San Diego Criminal Defense Blog
Being sent to juvenile hall has many consequences in California. The one most people worry about is the fact that the child now has a criminal record, and that record is not always sealed after he or she turns 18 or 21. But there is another consequence to being held in a juvenile facility: the family must often pay for the incarceration. This burden can be a real hardship for many families, and California banned new detention fees in 2009.
In Los Angeles County, the Probation Department went one step further by erasing past juvenile detention fees across the board in one sweeping motion.
Halloween is right around the corner. For children, that means trick-or-treating and lots of candy, but it often means something else for adults. This is the time of year for parties, and alcohol is a big part of those parties.
While having a few cocktails with friends in costume is a great way to celebrate the holiday, there are some things you should watch out for in San Diego. One of those is public intoxication. California has statutes pertaining to being drunk in public, and those convicted of this crime may face serious consequences.
In California, law enforcement can search a person, vehicle, home, or other personal property if it is believed the person committed a crime. However, the Fourth Amendment of the U.S. Constitution protects all American citizens from unlawful search and seizure.
So, when can law enforcement conduct a search? When is a search and seizure considered illegal? And what happens to the contents found when a search has been conducted illegally?
Deliberately setting fire to anything in California is a serious offense. Our hot and dry climate has lots of things ready to burn, and firefighters always seem to be battling wildfire season. As such, when a person sets a fire that gets out of control, whether in a structure, on land, or to property, he will face severe penalties.
Just about everyone has been in a heated situation. Tension can turn into arguments, yelling, or even become physical. So when does a simple fight turn into assault? And when does it become battery?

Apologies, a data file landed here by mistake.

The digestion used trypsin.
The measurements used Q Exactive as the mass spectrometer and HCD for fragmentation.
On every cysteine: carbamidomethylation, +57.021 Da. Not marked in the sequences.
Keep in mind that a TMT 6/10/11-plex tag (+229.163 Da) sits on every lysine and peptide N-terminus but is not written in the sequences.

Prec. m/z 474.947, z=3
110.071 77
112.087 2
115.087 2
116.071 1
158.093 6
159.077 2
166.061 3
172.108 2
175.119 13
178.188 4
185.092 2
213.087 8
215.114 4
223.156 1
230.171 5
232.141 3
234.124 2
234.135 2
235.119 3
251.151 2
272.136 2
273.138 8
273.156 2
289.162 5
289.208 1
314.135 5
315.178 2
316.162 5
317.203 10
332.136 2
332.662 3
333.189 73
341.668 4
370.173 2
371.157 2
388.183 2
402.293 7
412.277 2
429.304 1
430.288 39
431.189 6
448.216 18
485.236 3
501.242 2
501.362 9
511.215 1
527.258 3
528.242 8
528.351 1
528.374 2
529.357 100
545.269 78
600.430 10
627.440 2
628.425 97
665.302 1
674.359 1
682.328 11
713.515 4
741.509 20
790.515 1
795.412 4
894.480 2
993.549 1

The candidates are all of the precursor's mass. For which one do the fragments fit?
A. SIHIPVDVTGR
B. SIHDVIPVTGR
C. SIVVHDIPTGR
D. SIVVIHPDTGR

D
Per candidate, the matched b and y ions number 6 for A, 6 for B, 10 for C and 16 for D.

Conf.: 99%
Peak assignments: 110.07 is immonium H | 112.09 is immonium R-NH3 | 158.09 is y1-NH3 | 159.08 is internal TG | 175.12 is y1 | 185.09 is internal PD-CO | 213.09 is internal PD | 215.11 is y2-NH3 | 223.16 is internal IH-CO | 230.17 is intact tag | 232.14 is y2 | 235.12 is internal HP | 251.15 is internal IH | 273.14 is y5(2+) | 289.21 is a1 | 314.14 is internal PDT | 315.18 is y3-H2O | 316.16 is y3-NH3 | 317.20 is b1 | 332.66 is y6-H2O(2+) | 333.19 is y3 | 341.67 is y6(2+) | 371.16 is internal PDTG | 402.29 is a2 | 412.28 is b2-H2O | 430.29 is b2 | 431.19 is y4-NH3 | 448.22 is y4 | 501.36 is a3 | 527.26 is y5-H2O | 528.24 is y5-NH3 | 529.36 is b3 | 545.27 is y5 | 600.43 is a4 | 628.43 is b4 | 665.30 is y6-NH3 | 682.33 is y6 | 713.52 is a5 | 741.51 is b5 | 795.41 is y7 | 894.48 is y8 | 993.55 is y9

The United States continues to suffer from an opioid epidemic. In a related twist, selling or dealing prescription drugs is considered a very serious offense in most states. So what is the difference between possessing prescription drugs and dealing prescription drugs? What are the penalties for each under the California Penal Code, and how has Proposition 47 affected those penalties?
Burglary, robbery, and theft are terms that are often used interchangeably. However, California Penal Code separates burglary, robbery, and theft into individual crimes. Each has its own provisions and its own possible penalties. So what are the differences between these crimes?
When someone has been convicted of a crime, the judge will look at the number of punishments allowed under the law and assign one of them depending on the nature of the crime and the past criminal record of the defendant.
When a person is arrested for committing a crime, he may be charged with either a state crime or a federal crime. Who has jurisdiction over what crime has been called into question in recent years. More and more states are making certain drugs, such as recreational marijuana, legal, but it remains a federal crime.
It seems that drug laws in California are changing all the time these days.
With recent laws, such as Proposition 47 passed in November 2014, the penalties for many drug crimes have been reduced or altered. Of course, any drug crime will have different penalties for different individuals depending on how many prior offenses they have, and the circumstances of the crime.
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